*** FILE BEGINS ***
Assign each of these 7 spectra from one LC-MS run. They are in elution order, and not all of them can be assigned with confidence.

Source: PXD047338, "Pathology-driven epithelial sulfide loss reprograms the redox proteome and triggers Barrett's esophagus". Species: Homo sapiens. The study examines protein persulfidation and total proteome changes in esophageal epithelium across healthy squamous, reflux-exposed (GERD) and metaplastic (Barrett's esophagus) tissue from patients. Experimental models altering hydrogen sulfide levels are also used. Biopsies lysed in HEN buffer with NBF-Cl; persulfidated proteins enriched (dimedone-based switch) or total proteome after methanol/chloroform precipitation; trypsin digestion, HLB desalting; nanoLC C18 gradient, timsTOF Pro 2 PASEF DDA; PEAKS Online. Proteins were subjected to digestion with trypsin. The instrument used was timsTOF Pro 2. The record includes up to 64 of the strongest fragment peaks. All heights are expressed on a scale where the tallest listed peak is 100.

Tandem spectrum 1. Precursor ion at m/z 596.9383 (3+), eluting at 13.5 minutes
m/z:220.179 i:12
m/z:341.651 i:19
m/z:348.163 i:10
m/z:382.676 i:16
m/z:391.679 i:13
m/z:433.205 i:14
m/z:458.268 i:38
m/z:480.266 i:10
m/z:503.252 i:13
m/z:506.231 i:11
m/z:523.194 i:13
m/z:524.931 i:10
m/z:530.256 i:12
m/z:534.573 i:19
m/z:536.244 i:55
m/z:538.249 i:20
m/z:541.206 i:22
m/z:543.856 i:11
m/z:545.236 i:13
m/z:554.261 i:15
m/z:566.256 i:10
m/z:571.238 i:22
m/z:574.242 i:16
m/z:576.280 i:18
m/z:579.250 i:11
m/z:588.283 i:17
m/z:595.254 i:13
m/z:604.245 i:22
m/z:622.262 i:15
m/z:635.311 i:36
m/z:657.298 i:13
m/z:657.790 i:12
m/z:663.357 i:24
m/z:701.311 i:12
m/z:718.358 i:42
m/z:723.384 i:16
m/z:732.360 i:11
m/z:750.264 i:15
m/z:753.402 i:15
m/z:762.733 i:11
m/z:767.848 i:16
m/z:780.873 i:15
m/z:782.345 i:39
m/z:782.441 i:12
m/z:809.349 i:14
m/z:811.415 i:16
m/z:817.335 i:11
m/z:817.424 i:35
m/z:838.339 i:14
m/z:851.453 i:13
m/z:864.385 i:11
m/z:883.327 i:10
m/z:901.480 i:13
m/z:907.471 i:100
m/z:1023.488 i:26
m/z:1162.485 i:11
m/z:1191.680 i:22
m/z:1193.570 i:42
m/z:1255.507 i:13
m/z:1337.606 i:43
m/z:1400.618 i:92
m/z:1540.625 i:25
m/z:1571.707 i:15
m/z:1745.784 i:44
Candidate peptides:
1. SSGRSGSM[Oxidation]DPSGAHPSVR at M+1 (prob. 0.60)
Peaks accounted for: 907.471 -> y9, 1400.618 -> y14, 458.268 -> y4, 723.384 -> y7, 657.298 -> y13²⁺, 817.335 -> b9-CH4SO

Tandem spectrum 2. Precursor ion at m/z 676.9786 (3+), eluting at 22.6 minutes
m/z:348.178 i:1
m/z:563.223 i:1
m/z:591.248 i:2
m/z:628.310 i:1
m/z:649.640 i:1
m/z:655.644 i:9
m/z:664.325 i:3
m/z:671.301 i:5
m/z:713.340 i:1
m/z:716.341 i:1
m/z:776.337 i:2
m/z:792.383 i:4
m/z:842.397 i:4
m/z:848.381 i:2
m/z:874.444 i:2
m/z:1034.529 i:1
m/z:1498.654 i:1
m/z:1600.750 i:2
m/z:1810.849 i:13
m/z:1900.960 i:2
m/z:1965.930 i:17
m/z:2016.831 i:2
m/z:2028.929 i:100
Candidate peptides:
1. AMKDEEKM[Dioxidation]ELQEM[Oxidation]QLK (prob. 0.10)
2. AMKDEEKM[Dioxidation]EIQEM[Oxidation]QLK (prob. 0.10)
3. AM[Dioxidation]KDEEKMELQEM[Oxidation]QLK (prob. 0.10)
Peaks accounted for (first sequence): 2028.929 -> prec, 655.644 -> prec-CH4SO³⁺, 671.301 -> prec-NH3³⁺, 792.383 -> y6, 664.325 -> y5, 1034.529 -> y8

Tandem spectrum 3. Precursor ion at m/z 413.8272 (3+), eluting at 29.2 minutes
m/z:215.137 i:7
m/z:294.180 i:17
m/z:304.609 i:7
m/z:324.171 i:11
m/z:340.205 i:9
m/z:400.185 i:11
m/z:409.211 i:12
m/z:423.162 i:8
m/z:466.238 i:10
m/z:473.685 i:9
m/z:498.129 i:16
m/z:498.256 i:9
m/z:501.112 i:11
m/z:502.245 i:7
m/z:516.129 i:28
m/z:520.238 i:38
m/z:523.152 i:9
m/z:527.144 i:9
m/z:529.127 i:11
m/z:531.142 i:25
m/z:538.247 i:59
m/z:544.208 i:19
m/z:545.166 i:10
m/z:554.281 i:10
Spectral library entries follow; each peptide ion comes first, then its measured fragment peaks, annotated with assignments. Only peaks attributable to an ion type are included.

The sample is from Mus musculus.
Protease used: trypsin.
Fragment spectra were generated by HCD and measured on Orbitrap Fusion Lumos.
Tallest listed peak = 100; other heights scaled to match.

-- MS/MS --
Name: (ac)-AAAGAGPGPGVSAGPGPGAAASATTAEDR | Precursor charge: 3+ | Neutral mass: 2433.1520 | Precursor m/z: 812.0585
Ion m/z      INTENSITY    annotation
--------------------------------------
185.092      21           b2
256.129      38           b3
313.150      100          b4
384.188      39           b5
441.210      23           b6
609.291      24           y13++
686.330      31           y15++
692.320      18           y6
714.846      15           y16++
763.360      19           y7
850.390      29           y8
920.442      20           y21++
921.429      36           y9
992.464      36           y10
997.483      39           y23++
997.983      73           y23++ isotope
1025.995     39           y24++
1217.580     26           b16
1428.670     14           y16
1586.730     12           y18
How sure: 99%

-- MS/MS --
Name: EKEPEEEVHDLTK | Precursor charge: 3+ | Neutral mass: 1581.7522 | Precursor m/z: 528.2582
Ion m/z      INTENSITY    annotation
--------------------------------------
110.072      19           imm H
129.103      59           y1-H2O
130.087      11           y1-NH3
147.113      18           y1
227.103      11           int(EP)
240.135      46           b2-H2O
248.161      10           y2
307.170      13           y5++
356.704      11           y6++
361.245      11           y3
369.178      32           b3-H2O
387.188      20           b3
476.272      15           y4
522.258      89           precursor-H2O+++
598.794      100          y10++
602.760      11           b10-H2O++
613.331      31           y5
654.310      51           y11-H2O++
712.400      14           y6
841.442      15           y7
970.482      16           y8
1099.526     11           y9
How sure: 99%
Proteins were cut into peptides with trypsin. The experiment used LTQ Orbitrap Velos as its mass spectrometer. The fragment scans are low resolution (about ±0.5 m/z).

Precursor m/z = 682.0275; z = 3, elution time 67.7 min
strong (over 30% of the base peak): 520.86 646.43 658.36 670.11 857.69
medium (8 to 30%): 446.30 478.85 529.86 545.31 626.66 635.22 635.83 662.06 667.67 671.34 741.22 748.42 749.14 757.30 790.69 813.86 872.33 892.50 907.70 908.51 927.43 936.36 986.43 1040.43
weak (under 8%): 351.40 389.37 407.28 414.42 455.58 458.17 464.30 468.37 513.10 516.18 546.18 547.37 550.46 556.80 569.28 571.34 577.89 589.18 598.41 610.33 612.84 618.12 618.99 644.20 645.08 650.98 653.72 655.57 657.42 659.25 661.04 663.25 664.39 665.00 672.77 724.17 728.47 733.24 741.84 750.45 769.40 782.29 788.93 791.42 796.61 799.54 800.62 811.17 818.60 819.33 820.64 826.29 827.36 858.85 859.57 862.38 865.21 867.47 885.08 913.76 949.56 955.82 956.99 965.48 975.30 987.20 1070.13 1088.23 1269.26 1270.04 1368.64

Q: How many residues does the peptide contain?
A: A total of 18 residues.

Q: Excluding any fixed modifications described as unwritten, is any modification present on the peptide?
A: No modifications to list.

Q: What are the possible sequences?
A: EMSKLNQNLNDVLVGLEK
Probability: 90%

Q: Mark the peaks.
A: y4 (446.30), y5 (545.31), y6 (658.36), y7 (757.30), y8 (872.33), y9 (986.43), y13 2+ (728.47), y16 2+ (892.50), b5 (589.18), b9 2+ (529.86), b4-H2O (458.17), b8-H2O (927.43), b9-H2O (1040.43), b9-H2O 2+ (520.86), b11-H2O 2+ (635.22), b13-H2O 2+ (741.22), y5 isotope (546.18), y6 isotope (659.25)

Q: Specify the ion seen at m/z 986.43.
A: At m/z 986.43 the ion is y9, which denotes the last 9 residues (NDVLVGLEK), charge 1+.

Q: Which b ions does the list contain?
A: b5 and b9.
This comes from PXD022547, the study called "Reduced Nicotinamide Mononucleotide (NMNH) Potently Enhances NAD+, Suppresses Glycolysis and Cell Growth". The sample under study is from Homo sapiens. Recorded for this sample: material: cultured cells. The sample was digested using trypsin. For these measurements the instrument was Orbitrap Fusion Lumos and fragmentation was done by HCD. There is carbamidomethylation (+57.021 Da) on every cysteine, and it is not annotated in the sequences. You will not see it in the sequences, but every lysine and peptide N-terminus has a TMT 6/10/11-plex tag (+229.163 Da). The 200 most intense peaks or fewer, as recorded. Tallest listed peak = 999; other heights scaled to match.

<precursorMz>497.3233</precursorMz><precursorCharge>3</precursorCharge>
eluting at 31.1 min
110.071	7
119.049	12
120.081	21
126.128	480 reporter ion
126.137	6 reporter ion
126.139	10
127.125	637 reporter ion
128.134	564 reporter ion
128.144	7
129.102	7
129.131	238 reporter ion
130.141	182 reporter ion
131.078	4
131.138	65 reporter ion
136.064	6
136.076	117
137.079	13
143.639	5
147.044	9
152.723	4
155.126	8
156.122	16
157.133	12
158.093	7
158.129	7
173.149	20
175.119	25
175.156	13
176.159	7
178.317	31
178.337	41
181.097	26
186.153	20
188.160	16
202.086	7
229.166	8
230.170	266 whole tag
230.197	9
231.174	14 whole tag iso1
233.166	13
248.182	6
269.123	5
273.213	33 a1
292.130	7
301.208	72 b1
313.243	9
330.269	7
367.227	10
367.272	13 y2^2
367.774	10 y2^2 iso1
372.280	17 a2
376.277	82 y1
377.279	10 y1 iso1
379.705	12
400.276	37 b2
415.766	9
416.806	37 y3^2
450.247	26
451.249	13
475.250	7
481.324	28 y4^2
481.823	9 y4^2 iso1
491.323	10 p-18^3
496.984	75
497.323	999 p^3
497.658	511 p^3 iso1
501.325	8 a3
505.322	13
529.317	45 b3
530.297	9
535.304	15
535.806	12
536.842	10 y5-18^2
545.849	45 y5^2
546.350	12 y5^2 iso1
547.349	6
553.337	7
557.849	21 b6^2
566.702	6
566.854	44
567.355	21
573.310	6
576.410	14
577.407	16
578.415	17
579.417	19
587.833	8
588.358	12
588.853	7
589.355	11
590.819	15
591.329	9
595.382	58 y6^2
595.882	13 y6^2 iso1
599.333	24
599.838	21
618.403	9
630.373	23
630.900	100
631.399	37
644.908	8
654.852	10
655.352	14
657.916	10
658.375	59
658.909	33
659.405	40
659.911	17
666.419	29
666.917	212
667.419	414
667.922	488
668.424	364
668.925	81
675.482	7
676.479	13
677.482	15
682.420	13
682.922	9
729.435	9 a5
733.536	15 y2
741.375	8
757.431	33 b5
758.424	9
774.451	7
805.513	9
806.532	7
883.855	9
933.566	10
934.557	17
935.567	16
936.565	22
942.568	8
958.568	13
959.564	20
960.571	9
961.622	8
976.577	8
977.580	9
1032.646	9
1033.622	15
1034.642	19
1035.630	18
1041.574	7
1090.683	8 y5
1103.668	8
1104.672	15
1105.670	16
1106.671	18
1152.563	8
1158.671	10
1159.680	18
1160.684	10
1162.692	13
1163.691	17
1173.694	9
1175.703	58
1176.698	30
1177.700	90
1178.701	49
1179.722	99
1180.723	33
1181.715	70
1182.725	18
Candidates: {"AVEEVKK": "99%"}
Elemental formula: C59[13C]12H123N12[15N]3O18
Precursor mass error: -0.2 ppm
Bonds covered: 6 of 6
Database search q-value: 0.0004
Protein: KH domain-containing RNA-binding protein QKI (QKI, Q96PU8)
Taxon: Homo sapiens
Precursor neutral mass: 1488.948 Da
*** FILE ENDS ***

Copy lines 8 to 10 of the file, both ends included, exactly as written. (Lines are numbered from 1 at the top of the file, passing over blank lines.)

m/z:391.679 i:13
m/z:433.205 i:14
m/z:458.268 i:38